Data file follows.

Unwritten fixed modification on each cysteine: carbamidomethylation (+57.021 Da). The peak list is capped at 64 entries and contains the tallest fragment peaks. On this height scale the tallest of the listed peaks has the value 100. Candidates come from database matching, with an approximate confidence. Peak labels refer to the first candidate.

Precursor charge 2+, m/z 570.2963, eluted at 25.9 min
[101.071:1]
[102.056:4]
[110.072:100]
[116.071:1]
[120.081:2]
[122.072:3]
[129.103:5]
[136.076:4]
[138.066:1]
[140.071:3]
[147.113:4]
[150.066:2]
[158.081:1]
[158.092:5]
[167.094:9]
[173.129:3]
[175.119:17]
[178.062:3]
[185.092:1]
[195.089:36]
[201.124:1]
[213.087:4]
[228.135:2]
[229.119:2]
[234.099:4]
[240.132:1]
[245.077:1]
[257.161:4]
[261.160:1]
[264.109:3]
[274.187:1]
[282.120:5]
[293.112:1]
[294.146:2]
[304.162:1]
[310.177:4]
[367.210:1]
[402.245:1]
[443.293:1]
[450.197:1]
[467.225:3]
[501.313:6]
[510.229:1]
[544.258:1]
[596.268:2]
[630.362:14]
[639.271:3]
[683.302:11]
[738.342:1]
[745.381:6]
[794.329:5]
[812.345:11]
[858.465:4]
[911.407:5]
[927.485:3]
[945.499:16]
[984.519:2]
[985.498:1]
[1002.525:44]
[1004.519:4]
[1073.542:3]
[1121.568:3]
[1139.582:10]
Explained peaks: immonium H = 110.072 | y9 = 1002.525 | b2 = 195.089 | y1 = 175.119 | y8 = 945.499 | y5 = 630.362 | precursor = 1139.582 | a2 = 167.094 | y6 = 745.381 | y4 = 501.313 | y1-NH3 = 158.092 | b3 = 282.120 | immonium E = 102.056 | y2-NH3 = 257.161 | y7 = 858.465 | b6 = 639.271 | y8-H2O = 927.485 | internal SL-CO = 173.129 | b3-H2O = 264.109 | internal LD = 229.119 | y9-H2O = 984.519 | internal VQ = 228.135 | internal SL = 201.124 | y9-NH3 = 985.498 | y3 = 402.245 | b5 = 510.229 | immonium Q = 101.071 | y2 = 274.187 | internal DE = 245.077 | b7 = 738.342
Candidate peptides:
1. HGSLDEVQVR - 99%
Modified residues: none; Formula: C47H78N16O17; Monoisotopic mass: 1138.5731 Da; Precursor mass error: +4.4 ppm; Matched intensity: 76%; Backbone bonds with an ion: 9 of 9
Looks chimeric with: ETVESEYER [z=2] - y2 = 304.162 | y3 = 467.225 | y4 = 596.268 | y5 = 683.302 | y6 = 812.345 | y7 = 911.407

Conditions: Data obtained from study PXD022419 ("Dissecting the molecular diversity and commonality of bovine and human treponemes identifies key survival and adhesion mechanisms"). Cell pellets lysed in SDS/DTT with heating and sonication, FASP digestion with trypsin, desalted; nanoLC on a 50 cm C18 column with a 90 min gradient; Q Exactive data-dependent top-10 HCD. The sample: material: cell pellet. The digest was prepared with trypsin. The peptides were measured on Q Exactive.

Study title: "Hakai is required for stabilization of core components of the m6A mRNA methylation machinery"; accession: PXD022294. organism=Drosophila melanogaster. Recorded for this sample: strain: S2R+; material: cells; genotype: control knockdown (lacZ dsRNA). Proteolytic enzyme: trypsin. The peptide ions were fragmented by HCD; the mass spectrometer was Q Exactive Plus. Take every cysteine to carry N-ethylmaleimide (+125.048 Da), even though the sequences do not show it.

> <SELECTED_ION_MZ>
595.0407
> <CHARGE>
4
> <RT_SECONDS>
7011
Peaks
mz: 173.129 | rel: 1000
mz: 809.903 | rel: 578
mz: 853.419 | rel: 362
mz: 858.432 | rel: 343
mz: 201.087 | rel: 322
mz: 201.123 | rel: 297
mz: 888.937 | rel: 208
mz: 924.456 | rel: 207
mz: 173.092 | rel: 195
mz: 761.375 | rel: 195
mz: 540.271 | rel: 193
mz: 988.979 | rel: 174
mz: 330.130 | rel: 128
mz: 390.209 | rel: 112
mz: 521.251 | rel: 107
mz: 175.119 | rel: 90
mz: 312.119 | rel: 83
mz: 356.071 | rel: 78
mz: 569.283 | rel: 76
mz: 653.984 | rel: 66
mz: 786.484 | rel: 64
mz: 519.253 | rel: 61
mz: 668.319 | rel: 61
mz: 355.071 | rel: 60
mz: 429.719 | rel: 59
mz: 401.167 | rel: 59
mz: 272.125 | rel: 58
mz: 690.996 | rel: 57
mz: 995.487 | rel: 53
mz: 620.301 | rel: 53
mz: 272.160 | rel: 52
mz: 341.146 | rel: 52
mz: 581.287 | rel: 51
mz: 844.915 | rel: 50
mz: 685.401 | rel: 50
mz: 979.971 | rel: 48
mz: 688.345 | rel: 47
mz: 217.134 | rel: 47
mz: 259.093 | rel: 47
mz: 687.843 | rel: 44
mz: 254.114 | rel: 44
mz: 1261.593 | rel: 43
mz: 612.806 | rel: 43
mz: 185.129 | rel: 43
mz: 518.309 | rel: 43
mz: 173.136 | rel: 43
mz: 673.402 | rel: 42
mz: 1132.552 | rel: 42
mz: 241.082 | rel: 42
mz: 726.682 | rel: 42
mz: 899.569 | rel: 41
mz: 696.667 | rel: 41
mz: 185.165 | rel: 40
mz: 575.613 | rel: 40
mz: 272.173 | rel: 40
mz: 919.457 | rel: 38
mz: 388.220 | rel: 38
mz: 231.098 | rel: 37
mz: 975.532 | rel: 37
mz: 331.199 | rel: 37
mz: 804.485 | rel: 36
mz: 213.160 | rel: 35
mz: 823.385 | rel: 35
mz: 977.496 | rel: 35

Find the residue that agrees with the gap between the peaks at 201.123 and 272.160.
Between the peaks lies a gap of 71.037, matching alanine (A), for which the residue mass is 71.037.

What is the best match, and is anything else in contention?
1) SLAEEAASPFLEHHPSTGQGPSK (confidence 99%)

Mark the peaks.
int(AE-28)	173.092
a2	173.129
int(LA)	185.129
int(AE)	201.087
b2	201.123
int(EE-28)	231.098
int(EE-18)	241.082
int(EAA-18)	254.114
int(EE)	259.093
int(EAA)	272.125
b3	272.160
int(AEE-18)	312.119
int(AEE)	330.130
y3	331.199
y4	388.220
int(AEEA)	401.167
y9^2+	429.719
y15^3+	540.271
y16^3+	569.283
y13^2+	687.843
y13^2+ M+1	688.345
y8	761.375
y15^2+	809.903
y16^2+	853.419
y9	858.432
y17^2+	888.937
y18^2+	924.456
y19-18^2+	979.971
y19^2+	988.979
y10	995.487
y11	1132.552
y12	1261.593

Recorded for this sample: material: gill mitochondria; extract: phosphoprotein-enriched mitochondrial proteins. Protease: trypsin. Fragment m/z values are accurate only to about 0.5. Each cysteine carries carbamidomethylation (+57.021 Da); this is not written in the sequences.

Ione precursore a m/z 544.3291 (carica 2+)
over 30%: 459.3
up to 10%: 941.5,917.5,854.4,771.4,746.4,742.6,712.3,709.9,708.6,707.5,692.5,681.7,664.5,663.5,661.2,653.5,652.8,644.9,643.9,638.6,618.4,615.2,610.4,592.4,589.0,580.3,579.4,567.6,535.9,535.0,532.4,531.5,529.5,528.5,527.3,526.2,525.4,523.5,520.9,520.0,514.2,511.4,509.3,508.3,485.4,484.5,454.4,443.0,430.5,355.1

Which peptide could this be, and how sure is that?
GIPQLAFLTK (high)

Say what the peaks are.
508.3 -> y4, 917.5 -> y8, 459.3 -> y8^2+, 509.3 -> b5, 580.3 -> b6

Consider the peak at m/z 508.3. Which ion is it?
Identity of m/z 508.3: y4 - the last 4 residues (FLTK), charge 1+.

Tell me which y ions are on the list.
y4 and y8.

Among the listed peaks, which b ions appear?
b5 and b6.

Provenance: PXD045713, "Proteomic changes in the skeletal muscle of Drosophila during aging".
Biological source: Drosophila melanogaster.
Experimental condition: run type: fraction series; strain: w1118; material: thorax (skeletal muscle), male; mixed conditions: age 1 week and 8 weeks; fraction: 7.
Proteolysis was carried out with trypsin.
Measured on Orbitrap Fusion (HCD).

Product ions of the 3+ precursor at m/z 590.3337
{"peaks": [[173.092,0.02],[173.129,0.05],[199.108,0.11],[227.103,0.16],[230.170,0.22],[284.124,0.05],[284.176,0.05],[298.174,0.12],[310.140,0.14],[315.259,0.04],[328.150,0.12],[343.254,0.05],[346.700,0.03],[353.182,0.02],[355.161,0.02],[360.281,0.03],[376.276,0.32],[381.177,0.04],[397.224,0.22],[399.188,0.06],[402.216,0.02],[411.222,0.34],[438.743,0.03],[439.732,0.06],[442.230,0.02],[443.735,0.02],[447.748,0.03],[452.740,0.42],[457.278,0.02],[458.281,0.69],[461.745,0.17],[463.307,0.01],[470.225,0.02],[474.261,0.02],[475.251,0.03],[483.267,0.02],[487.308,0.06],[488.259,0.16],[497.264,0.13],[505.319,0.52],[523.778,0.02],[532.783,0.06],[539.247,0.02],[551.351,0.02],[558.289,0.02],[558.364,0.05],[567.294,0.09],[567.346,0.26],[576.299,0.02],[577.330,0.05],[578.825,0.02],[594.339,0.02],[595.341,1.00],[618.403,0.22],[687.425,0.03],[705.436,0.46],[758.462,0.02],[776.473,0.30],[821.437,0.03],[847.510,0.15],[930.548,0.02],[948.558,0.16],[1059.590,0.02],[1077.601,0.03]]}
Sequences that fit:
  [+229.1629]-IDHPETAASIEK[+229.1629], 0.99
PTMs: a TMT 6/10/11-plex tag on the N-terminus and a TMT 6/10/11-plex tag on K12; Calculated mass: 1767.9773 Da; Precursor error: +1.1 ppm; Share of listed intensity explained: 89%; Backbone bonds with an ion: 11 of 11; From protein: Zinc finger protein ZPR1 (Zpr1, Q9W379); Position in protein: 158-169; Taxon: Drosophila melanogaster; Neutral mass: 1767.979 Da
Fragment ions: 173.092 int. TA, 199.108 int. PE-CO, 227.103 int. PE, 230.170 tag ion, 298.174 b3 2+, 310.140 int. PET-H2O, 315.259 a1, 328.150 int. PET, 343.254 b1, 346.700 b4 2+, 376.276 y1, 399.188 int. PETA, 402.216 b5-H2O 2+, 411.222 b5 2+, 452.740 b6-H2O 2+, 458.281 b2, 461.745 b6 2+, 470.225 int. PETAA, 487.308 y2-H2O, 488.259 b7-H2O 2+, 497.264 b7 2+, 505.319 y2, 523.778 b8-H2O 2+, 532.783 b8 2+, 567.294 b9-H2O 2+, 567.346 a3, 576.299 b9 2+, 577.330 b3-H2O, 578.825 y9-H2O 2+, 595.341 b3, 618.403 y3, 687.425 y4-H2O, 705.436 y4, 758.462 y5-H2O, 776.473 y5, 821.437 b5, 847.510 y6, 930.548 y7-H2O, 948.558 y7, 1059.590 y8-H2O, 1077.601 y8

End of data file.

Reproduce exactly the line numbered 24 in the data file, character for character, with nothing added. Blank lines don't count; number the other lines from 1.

[213.087:4]